Julia Langdon, Political Correspondent of The Guardian, recently came to Ireland with a number of British journalists at the invitation of the Government. In this article she recalls the wonderful time she had.
ON SATURDAY 5 NOVEMBER at 2.00pm the prison officers in Mountjoy met in the visiting box, which is just inside the main gate. The meeting was interrupted by the acting prison governor who addressed the meeting and told the prison officers that if they were not willing to go back to work they were to leave. At 7.30pm, when the day shift ended, the last of the prison officers left the prison. The prison was now being run by Gardai.
CONGRATULATIONS to Mick Mills on his appointment as our Twenty Seven Thousand Pound Ombudsman. At that salary one assumes that his job is intended to be merely titular and to involve little or no work. (It is our experience that the actual work involved in any job is in inverse proportion to salary - it's the poor buggers on £80-l00pw who really sweat.)
IN SEPTEMBER 1983 AN article appeared in Magill entitled "The Seeds of a Police State" in which commpelling evidence was put forward that Osgus Breathhnach, Nicky Kelly and Brian McNally were ill-treated by members of the gardai. Eviddence was put forward in the article that not alone did a significant number of gardai perjure themselves in the subb~equent trial but that there was a conspiracy among cerrtain gardai to commit perjury.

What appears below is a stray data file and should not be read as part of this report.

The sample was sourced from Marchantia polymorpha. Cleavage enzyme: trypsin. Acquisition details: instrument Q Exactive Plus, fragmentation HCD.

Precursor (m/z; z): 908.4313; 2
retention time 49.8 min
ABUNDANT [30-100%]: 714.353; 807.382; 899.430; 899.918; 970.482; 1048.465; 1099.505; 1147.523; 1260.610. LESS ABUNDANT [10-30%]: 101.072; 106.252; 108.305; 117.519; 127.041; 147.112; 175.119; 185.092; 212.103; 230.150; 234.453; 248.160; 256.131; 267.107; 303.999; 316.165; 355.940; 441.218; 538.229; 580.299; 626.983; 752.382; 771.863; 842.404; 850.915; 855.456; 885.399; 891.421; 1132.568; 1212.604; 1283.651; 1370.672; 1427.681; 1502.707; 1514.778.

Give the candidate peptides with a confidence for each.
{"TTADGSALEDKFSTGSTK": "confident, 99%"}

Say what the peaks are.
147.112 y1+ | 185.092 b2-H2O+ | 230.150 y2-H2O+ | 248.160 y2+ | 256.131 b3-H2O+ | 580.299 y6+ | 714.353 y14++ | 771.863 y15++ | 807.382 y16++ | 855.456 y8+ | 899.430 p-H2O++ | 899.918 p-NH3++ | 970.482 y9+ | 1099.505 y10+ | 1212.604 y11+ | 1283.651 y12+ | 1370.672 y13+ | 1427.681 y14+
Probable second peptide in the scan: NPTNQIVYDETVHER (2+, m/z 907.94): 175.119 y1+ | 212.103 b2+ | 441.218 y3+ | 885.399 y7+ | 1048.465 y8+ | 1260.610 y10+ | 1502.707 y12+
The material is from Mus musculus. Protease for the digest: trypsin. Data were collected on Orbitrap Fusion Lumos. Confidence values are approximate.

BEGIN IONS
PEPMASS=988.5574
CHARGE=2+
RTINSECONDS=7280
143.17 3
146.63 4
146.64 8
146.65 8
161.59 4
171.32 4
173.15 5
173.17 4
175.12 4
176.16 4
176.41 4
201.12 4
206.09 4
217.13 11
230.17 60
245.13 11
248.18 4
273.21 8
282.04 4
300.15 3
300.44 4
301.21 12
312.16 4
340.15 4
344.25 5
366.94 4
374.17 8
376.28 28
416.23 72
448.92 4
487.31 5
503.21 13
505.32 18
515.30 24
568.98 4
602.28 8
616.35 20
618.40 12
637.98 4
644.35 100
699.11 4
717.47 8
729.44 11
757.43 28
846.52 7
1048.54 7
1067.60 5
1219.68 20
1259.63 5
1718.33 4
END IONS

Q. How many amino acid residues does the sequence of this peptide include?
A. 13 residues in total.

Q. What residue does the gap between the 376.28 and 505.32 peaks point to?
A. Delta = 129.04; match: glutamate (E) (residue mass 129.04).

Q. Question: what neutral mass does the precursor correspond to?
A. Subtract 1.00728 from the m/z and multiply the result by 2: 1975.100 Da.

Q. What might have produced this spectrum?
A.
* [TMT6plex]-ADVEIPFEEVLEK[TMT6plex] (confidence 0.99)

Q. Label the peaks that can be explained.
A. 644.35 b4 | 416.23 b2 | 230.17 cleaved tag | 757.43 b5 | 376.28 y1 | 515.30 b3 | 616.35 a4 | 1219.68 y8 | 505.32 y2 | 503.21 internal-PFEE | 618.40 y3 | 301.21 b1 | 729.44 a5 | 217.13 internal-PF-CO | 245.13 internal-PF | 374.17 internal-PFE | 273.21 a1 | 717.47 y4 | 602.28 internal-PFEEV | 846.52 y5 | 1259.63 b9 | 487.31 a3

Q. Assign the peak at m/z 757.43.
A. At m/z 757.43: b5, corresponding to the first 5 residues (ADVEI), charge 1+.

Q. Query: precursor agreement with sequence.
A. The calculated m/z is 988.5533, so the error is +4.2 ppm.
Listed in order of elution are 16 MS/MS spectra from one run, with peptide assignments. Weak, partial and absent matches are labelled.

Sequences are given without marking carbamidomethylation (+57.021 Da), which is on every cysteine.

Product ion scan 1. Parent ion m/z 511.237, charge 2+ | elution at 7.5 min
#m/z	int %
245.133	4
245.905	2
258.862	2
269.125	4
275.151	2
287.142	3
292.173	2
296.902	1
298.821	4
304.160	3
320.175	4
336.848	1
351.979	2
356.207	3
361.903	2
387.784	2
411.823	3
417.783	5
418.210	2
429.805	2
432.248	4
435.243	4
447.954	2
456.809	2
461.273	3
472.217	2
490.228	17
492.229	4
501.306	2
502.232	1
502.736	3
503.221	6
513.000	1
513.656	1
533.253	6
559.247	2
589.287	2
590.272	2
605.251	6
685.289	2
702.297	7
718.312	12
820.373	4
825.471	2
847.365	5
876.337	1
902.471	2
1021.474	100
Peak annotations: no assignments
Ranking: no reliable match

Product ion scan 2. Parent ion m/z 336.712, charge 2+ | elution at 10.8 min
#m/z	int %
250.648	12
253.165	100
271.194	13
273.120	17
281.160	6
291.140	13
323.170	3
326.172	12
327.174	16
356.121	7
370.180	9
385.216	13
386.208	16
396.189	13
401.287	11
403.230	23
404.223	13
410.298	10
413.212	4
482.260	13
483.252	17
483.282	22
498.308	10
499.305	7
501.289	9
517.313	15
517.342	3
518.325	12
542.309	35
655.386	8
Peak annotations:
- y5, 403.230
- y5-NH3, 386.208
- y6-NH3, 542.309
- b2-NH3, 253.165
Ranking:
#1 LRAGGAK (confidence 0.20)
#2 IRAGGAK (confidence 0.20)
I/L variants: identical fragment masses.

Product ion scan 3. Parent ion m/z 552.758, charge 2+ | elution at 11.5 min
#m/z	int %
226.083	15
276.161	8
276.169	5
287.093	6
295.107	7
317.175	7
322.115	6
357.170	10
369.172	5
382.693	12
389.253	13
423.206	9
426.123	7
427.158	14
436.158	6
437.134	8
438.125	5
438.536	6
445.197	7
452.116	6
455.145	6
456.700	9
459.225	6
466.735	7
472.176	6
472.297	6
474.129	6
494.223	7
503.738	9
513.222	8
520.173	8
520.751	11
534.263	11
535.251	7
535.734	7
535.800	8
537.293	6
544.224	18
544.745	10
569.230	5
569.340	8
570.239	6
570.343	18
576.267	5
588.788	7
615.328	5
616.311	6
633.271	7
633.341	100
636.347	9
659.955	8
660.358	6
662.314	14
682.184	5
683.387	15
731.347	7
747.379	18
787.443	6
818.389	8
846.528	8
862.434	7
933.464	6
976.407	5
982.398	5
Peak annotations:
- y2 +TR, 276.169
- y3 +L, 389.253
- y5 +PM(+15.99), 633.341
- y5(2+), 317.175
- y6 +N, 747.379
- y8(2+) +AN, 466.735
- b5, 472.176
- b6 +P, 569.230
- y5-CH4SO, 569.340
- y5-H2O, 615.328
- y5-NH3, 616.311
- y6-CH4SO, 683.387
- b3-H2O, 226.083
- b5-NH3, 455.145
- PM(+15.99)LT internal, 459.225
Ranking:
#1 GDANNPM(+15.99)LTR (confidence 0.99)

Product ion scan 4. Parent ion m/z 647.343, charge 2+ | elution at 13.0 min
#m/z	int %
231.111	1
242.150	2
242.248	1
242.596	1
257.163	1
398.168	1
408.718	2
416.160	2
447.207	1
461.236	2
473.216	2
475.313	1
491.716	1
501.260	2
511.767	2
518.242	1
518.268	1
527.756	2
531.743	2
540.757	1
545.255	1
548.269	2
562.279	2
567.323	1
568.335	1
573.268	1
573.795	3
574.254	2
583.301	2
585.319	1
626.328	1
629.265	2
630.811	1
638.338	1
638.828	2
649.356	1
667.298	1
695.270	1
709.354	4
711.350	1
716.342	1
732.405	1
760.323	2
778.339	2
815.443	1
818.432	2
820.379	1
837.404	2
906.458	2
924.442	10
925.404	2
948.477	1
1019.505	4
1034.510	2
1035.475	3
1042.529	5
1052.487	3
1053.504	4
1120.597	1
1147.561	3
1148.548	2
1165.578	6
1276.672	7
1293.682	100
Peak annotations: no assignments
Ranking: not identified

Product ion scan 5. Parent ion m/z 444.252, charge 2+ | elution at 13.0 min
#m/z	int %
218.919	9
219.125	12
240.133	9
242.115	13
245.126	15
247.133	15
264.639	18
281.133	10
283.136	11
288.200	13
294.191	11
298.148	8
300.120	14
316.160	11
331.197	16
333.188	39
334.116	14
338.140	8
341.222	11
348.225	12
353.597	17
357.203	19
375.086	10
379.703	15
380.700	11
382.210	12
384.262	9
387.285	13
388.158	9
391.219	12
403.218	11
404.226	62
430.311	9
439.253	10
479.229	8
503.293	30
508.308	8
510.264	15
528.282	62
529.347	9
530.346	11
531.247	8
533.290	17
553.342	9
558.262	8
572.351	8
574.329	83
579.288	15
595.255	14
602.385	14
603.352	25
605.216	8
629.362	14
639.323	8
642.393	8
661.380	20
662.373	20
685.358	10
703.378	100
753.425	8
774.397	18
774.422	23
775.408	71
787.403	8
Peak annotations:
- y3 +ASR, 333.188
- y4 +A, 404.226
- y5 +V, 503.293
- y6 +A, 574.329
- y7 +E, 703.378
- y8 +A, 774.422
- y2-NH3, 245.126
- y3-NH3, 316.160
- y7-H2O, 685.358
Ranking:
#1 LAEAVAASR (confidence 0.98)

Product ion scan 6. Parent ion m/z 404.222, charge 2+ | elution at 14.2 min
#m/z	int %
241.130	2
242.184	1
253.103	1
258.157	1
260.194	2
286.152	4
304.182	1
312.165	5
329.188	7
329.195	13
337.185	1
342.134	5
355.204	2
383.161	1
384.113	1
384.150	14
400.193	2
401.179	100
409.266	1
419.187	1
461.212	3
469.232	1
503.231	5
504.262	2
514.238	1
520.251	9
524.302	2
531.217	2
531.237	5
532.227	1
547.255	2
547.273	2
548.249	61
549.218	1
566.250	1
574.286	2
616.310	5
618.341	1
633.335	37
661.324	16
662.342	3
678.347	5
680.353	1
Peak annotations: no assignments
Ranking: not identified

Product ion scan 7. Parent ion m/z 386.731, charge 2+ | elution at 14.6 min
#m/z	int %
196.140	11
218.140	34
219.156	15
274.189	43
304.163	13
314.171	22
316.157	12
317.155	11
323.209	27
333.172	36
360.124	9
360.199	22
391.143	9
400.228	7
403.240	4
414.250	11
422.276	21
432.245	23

IN THE Dynasty-style carry-on over who would be President, one phrase which kept recurring was that so-and-so would be "unacceptable to Charlie Haughey". Less often, but still pretty often, it was said that some other so-and-so would be "unacceptable to Garret FitzGerald".
Nissans grass is greener
Nissan Datsun's town and country Prairie does not have an equal vehicle type worldwide. It's new, it's innovative, and it's designed to fill a marketing void. And no doubt it will succeed. But the name Prairie belies this estate car's true attributes in as much as it carries out its suburban duties in an efficient, comfortable, and very driveable fashion, and yet will outperform some saloon cars, carry heavy, large and awkward loads, and convey the family complete with excess baggage on a camping holiday to the most inaccessible parts of this fair land.
Mary Raftery reports on the internal feuds over the leadership and direction of An Taisce.
The Anti-Amendment Campaign was touring the heartland. Monday was Mullingar and the rest of the week would include Birr, Tullamore, Carrick-on-Shannon. The Campaign was even going to visit Boyle, the very home of PLAC and SPUC. The Campaign was travelling in a mini bus. One of the blokes was wearing an earring in each ear.
Colm Toibin writes about a day at Naas District Court.
The day the gas pipeline started going through his land, the story goes, the farmer got an idea. He began by saluting the men who were working on the line, then he began talking to them and buying them drinks in the local pub. His wife brought them out tea. But it took him a while to raise the subject.